I don’t generally write my reviews considering what a game is not. After all, my job is to consider what is in front of me, rather than create a wish-list for a game that doesn’t exist. But I think with J-Stars Victory VS what the game is not is relevant, because it speaks of one of the most painful examples of missed opportunities that I’ve ever encountered.

The core idea is brilliant, and could easily fuel a classic game. It’s pure fan service stuff in which some of the most popular characters from a wide range of different Jump manga franchises (including, but not limited to, Rurouni Kenshin, One Piece, Jojo’s Bizarre Adventure, Bleach, Dragon Ball, Assassination Classroom, and Fist of the North Star) beat one another up across a wide range of arenas taken from those same settings. You’re probably thinking of that this concept sounds something like Smash Bros., right? I wish. It would be spectacular as a 2D party fighting game in which players would simply get to enjoy their favourite characters in an uncomplicated format.

But no, J-Stars Victory VS is more like those 3D Dragon Ball fighters, where players move around a large 3D arena looking for their opponents, before locking on and whaling away at one another. This is the first problem. I know those Dragon Ball games are getting better over time, but they all share the same problem that they’re not as accessible as they really should be. J-Stars Victory is the same. Although there are only two attack buttons, there is also blocks and dodges that you’ll rely on heavily to avoid getting caught in chains of enemy attacks, and then there’s a strong version of each attack button, which can be used to attack a wider area or break your opponent’s guard.

Then there’s super attacks, support attacks and yet another button to run around like a madman. Because the action is quite snappy, J-Stars Victory VS is a surprisingly unfriendly fighting game for newcomers, and I think that’s a misfire. It’s possible to build a game that offers enough to be competitive while remaining accessible. We know this is true because Smash Bros. exists. And for a game that is so fan service-heavy as this one, it would have been nice to have something that a group of Jump fans could get together and have fun with without having to go through the laborious process of learning how to play first.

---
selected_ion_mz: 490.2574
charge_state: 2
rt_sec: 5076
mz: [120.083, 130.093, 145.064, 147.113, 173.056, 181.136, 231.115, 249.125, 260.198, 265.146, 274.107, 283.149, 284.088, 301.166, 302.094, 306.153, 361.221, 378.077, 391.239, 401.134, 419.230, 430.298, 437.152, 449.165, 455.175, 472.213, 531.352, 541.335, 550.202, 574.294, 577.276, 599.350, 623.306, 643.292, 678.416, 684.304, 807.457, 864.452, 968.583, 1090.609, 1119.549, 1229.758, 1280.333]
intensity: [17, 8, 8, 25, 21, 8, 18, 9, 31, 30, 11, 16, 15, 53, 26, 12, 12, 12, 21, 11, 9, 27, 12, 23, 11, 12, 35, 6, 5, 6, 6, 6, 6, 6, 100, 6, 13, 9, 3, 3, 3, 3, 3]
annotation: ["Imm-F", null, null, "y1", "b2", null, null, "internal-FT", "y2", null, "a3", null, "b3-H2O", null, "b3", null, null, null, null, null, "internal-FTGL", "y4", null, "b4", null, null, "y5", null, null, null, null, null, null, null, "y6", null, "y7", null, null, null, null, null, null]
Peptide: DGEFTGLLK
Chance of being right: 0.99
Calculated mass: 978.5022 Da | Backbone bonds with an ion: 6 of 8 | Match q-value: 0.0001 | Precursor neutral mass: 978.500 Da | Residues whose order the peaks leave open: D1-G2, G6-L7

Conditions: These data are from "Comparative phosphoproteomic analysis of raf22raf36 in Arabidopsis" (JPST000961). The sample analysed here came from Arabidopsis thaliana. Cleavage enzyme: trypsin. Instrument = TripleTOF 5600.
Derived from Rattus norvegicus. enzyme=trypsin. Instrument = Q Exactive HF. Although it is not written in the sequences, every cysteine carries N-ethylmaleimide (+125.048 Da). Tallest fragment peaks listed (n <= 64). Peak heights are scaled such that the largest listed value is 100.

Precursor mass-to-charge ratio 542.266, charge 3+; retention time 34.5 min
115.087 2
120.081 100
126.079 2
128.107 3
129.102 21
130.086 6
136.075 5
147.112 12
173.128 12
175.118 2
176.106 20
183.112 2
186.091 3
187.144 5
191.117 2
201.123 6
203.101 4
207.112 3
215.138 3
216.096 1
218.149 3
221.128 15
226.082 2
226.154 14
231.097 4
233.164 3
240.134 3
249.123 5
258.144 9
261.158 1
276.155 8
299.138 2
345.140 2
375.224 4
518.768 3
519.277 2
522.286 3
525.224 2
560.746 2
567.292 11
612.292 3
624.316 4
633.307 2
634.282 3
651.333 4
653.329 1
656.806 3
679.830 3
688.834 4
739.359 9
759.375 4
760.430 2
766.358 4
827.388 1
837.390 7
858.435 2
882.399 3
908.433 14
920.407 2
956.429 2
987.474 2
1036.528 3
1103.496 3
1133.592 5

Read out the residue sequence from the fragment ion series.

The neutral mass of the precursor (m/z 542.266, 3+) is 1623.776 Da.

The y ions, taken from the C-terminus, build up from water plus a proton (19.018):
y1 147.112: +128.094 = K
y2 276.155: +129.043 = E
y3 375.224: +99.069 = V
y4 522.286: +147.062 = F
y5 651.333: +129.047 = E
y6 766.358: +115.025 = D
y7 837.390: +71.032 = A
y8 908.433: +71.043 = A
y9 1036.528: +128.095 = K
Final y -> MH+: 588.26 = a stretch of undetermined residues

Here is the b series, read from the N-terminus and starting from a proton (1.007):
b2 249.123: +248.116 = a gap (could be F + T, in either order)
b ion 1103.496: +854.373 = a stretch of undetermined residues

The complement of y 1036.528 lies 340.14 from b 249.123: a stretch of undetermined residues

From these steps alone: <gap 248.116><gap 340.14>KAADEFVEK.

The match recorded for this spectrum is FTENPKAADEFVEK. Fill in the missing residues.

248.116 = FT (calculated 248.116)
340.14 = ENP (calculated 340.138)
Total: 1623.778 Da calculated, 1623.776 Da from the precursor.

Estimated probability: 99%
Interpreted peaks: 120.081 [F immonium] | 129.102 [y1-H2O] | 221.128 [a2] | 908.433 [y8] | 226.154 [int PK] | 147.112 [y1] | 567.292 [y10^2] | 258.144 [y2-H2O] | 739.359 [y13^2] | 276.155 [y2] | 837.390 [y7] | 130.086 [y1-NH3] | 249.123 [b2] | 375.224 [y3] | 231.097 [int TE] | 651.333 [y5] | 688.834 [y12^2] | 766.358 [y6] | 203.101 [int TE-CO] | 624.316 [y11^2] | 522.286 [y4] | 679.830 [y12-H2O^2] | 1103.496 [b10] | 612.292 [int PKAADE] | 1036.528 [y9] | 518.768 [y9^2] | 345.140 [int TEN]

Equally, though, J-Stars Victory VS isn’t Dead or Alive, Tekken, or Street Fighter. It’s not the kind of game that professional fighting game fans will get much long term value out of. Assuming they’re a Jump fan they’ll enjoy the narrative and characters enough to complete it, but the combat system is hardly the kind of complex system that will hold their attention over the longer term. As a result J-Stars Victory occupies an awkward middle ground where it lacks the instantly accessibility which its character mash-up roster would suggest it should offer, but then lacks the depth of combat system to appeal to the serious fighting game fan.

It’s also frustrating that the game was developed by Spike Chunsoft. This developer is a specialist in telling stories, so to have it have to work around a nonsense universe that brings all the Jump characters together, then stick it in a fighting game structure, was always going to be a tough ask. Spike does the best it can with the material, but this was never going to offer a classic narrative, leaving the core strength of the developer underused. We’ve seen fan servicey JRPGs work too with the likes of Project X Zone, and taking that direction would also have been a better path to go down in utilising Spike Chunsoft’s talents than what we got.

Further exasperating this disappointment is the way the narrative is presented. There’s an overworld to travel around, side quests to complete, and places to visit to further the actual plot. It’s very, very simple, but it offers all the basic structures that you’d expect to see in a JRPG. Characters can also level up as they fight, and this all raises the question: if the developers wasn’t going to make an accessible fighting game, then why not do an JRPG? A Jump Stars JRPG would be the kind of fan service that so many fans would have loved to get behind.

For all the confusion around the game on a thematic and design level, it’s presented nicely. The characters are all rendered into 3D models well, and though the variety between their combat styles is surprisingly limited, they do each have special attacks that are quality visual representations of their anime/ manga selves. As a fan of Bleach I loved seeing Ichigo summon his “hollow” self to wreck havoc on his opponents. Hurting the presentation however is a very poor camera and a lot of scenery in each arena that the camera likes getting stuck behind. It’s nothing that can’t be managed, but it it’s yet another example of how this game’s execution lets down the game’s potential.

J-Stars Victory VS is very playable. But, when you consider that the entire purpose of this game’s existence is to act as fan service, the fact that it fails to offer the kind of fan service that would have had fans clamouring for it is incredibly disappointing. There are so many directions Namco Bandai and Spike Chunsoft could have taken Victory that to produce a merely playable brawler is just not good enough.

– Matt S. 
Find me on Twitter: @digitallydownld 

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